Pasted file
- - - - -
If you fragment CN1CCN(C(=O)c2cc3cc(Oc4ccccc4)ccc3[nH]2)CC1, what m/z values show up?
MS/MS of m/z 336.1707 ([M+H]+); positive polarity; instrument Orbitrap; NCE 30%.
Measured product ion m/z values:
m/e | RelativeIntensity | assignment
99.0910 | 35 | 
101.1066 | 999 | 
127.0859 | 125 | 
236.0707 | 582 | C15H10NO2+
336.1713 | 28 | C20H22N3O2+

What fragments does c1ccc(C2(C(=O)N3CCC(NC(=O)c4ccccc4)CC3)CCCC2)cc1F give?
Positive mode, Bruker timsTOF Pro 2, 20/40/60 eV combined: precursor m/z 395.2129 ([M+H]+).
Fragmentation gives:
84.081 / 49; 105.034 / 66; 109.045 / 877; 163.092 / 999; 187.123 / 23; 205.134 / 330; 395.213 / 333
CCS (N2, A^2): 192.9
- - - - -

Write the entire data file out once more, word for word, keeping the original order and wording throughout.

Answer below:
If you fragment CN1CCN(C(=O)c2cc3cc(Oc4ccccc4)ccc3[nH]2)CC1, what m/z values show up?
MS/MS of m/z 336.1707 ([M+H]+); positive polarity; instrument Orbitrap; NCE 30%.
Measured product ion m/z values:
m/e | RelativeIntensity | assignment
99.0910 | 35 | 
101.1066 | 999 | 
127.0859 | 125 | 
236.0707 | 582 | C15H10NO2+
336.1713 | 28 | C20H22N3O2+

What fragments does c1ccc(C2(C(=O)N3CCC(NC(=O)c4ccccc4)CC3)CCCC2)cc1F give?
Positive mode, Bruker timsTOF Pro 2, 20/40/60 eV combined: precursor m/z 395.2129 ([M+H]+).
Fragmentation gives:
84.081 / 49; 105.034 / 66; 109.045 / 877; 163.092 / 999; 187.123 / 23; 205.134 / 330; 395.213 / 333
CCS (N2, A^2): 192.9